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Discussion Starter · #1 ·
After watching many videos from Poland, Ukraine and Russia, I decided to make one myself in broken English:

Ep.1 Extreme wintering

My intention is to make an episode every week and see how long they will survive.
I have no opinion on this topic, so I will not be engaged in discussion.

Channels that inspired me to do this experiment are listed on my channel.
 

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Discussion Starter · #2 ·
One week into queen confinement experiment. Checking for emergency queen cells.

Ep.2 Extreme wintering
 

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5 ,8 ,10 frame, and long Lang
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S.B.
was is the purpose of the queen confinement?
What were your goals for this experiment?

GG
 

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Discussion Starter · #4 ·
GG,
Beekeepers from Eastern Europe are using this method for many years. Also Randy Oliver mentions in his video on varroa management that it also used in Italy, but I don't speak Italian, so I don't know.
Videos from those beekeepers, whom I listed on my channel, explain benefits of queen confinement.
First of all it is stopping varroa breeding cycle and preventing mite crash in the fall.
Second, it is preventing winter brood and reducing winter honey consumption.
There are other uses and benefits of caging the queen, but those two are most valuable.
So I decided to make this information available to English speaking audience in my rudimentary English.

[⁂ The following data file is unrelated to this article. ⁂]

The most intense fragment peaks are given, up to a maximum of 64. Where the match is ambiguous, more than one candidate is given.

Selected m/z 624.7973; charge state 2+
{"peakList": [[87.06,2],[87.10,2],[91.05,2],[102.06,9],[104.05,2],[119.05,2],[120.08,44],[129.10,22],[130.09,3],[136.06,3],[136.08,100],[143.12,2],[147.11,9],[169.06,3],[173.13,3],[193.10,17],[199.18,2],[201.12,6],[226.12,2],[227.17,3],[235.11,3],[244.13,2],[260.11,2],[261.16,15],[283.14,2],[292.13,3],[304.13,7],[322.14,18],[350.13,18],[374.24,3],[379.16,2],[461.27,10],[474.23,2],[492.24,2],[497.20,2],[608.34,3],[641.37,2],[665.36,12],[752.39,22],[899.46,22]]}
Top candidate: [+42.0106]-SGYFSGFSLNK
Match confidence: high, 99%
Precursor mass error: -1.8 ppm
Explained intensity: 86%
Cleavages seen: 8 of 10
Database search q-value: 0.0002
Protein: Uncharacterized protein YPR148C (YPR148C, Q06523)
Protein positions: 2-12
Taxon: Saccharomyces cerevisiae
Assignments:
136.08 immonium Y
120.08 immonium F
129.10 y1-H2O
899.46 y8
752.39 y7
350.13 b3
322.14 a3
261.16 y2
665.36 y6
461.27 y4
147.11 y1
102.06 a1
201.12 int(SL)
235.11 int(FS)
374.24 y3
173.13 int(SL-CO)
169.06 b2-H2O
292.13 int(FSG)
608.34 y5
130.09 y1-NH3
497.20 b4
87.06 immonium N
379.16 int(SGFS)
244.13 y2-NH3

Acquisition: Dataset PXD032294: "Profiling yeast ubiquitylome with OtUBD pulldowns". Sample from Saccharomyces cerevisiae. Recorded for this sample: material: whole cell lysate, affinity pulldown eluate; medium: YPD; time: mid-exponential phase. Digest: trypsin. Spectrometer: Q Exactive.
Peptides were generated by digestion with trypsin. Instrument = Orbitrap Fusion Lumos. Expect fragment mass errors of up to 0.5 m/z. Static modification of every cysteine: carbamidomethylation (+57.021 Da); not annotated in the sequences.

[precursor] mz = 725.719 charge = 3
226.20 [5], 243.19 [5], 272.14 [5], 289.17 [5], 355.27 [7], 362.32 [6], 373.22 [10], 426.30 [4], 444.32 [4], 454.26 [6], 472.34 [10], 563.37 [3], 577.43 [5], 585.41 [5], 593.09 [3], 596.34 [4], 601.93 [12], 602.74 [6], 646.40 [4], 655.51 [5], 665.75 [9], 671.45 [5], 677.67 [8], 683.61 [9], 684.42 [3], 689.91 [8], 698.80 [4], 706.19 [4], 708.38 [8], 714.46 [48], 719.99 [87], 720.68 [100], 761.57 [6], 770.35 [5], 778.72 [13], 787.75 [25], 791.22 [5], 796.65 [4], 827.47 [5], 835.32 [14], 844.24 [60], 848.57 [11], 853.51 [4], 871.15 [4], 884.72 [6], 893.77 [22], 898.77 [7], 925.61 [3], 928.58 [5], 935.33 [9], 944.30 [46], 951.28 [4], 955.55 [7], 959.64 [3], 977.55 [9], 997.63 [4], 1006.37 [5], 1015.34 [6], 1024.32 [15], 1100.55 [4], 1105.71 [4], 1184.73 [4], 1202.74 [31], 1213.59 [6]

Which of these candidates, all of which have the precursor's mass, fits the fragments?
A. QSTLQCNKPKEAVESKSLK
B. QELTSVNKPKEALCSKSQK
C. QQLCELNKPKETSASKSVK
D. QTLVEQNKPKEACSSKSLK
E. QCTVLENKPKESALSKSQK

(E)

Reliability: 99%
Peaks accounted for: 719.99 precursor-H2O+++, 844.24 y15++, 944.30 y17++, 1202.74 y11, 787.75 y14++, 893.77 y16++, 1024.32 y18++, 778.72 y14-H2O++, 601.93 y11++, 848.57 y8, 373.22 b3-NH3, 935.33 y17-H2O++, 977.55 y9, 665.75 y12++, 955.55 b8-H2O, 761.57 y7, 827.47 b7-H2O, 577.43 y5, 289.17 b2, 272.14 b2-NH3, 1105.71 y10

I am not aiming to create a discussion about it, just show an experiment and everyone can make their own conclusions.
S.B.
 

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thanks S.B. for your reply.
I try not to make assumptions or presumptions, hence my ask.

GG
 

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In essence, the queen exclusion is timed to create two significant brood-breaks - longer winter brood break and shorter mid-summer brood break.
One can see there are two main clearly defined brooding time-frames - spring brooding (build-up of the spring/summer bee) and fall brooding (build-up of the winter bee).
Most all activities then are planned around these brood-breaks - main flow foraging, mite control, wintering, etc.

Keeping the above in mind, we then can also see that the same effect of the favorably timed brood breaks can be achieved in other ways (including that certain bees just do it naturally in some locations without artificial human intervention - local/feral bees in US Appalachia region, etc).